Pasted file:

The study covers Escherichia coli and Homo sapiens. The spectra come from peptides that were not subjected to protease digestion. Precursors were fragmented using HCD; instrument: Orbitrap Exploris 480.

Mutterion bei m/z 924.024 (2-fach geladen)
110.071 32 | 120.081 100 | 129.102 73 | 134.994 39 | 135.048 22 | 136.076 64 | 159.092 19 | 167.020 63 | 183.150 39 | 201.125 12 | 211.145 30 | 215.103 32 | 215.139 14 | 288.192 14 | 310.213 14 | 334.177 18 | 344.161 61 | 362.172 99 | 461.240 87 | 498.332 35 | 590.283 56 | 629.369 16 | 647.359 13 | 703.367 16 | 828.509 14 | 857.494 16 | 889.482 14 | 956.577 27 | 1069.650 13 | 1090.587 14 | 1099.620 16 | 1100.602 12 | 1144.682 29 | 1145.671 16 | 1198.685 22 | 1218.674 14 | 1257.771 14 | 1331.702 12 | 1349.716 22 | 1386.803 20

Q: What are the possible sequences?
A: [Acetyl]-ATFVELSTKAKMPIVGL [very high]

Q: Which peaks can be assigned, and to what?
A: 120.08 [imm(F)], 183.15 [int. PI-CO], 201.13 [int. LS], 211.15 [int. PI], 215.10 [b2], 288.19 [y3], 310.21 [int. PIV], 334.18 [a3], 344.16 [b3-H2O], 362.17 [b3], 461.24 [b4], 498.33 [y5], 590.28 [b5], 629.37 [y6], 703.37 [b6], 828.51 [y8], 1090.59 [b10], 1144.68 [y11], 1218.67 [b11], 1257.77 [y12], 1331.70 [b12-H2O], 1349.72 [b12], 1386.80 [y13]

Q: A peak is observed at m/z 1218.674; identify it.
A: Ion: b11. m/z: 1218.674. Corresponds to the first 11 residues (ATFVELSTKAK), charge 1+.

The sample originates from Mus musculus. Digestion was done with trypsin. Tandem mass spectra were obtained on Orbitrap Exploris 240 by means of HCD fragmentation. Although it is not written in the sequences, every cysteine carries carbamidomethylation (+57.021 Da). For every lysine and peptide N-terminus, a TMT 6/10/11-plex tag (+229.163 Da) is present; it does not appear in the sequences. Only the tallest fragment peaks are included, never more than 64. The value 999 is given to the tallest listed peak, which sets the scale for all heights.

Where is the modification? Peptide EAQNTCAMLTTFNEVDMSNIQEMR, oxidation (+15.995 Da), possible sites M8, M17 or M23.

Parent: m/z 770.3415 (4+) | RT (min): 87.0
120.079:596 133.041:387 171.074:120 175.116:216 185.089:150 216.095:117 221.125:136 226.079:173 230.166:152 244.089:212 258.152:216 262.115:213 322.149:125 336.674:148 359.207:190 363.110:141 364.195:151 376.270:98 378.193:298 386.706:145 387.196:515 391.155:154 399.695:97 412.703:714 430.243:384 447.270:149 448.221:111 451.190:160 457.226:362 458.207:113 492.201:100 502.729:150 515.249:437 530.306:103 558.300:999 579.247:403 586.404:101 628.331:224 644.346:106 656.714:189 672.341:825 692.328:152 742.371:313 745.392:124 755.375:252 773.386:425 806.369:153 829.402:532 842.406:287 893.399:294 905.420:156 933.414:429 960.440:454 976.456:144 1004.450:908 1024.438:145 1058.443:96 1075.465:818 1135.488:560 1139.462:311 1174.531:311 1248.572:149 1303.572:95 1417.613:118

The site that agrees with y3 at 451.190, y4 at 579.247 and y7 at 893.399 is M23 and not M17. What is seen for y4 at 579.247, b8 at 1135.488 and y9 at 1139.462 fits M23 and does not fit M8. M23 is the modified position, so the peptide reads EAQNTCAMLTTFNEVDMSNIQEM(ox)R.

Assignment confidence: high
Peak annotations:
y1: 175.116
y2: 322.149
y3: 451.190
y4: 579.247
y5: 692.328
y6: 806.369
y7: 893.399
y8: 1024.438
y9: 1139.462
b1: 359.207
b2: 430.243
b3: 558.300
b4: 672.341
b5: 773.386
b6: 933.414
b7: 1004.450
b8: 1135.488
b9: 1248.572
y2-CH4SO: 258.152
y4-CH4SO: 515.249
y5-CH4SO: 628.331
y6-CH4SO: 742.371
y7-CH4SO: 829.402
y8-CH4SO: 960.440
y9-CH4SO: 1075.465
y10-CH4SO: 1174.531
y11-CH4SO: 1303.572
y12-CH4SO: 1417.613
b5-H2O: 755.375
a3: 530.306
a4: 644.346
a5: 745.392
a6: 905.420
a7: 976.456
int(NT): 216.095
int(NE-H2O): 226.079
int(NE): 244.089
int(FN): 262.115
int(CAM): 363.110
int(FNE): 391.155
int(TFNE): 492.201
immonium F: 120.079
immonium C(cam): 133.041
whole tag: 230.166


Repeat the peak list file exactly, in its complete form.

The study covers Escherichia coli and Homo sapiens. The spectra come from peptides that were not subjected to protease digestion. Precursors were fragmented using HCD; instrument: Orbitrap Exploris 480.

Mutterion bei m/z 924.024 (2-fach geladen)
110.071 32 | 120.081 100 | 129.102 73 | 134.994 39 | 135.048 22 | 136.076 64 | 159.092 19 | 167.020 63 | 183.150 39 | 201.125 12 | 211.145 30 | 215.103 32 | 215.139 14 | 288.192 14 | 310.213 14 | 334.177 18 | 344.161 61 | 362.172 99 | 461.240 87 | 498.332 35 | 590.283 56 | 629.369 16 | 647.359 13 | 703.367 16 | 828.509 14 | 857.494 16 | 889.482 14 | 956.577 27 | 1069.650 13 | 1090.587 14 | 1099.620 16 | 1100.602 12 | 1144.682 29 | 1145.671 16 | 1198.685 22 | 1218.674 14 | 1257.771 14 | 1331.702 12 | 1349.716 22 | 1386.803 20

Q: What are the possible sequences?
A: [Acetyl]-ATFVELSTKAKMPIVGL [very high]

Q: Which peaks can be assigned, and to what?
A: 120.08 [imm(F)], 183.15 [int. PI-CO], 201.13 [int. LS], 211.15 [int. PI], 215.10 [b2], 288.19 [y3], 310.21 [int. PIV], 334.18 [a3], 344.16 [b3-H2O], 362.17 [b3], 461.24 [b4], 498.33 [y5], 590.28 [b5], 629.37 [y6], 703.37 [b6], 828.51 [y8], 1090.59 [b10], 1144.68 [y11], 1218.67 [b11], 1257.77 [y12], 1331.70 [b12-H2O], 1349.72 [b12], 1386.80 [y13]

Q: A peak is observed at m/z 1218.674; identify it.
A: Ion: b11. m/z: 1218.674. Corresponds to the first 11 residues (ATFVELSTKAK), charge 1+.

The sample originates from Mus musculus. Digestion was done with trypsin. Tandem mass spectra were obtained on Orbitrap Exploris 240 by means of HCD fragmentation. Although it is not written in the sequences, every cysteine carries carbamidomethylation (+57.021 Da). For every lysine and peptide N-terminus, a TMT 6/10/11-plex tag (+229.163 Da) is present; it does not appear in the sequences. Only the tallest fragment peaks are included, never more than 64. The value 999 is given to the tallest listed peak, which sets the scale for all heights.

Where is the modification? Peptide EAQNTCAMLTTFNEVDMSNIQEMR, oxidation (+15.995 Da), possible sites M8, M17 or M23.

Parent: m/z 770.3415 (4+) | RT (min): 87.0
120.079:596 133.041:387 171.074:120 175.116:216 185.089:150 216.095:117 221.125:136 226.079:173 230.166:152 244.089:212 258.152:216 262.115:213 322.149:125 336.674:148 359.207:190 363.110:141 364.195:151 376.270:98 378.193:298 386.706:145 387.196:515 391.155:154 399.695:97 412.703:714 430.243:384 447.270:149 448.221:111 451.190:160 457.226:362 458.207:113 492.201:100 502.729:150 515.249:437 530.306:103 558.300:999 579.247:403 586.404:101 628.331:224 644.346:106 656.714:189 672.341:825 692.328:152 742.371:313 745.392:124 755.375:252 773.386:425 806.369:153 829.402:532 842.406:287 893.399:294 905.420:156 933.414:429 960.440:454 976.456:144 1004.450:908 1024.438:145 1058.443:96 1075.465:818 1135.488:560 1139.462:311 1174.531:311 1248.572:149 1303.572:95 1417.613:118

The site that agrees with y3 at 451.190, y4 at 579.247 and y7 at 893.399 is M23 and not M17. What is seen for y4 at 579.247, b8 at 1135.488 and y9 at 1139.462 fits M23 and does not fit M8. M23 is the modified position, so the peptide reads EAQNTCAMLTTFNEVDMSNIQEM(ox)R.

Assignment confidence: high
Peak annotations:
y1: 175.116
y2: 322.149
y3: 451.190
y4: 579.247
y5: 692.328
y6: 806.369
y7: 893.399
y8: 1024.438
y9: 1139.462
b1: 359.207
b2: 430.243
b3: 558.300
b4: 672.341
b5: 773.386
b6: 933.414
b7: 1004.450
b8: 1135.488
b9: 1248.572
y2-CH4SO: 258.152
y4-CH4SO: 515.249
y5-CH4SO: 628.331
y6-CH4SO: 742.371
y7-CH4SO: 829.402
y8-CH4SO: 960.440
y9-CH4SO: 1075.465
y10-CH4SO: 1174.531
y11-CH4SO: 1303.572
y12-CH4SO: 1417.613
b5-H2O: 755.375
a3: 530.306
a4: 644.346
a5: 745.392
a6: 905.420
a7: 976.456
int(NT): 216.095
int(NE-H2O): 226.079
int(NE): 244.089
int(FN): 262.115
int(CAM): 363.110
int(FNE): 391.155
int(TFNE): 492.201
immonium F: 120.079
immonium C(cam): 133.041
whole tag: 230.166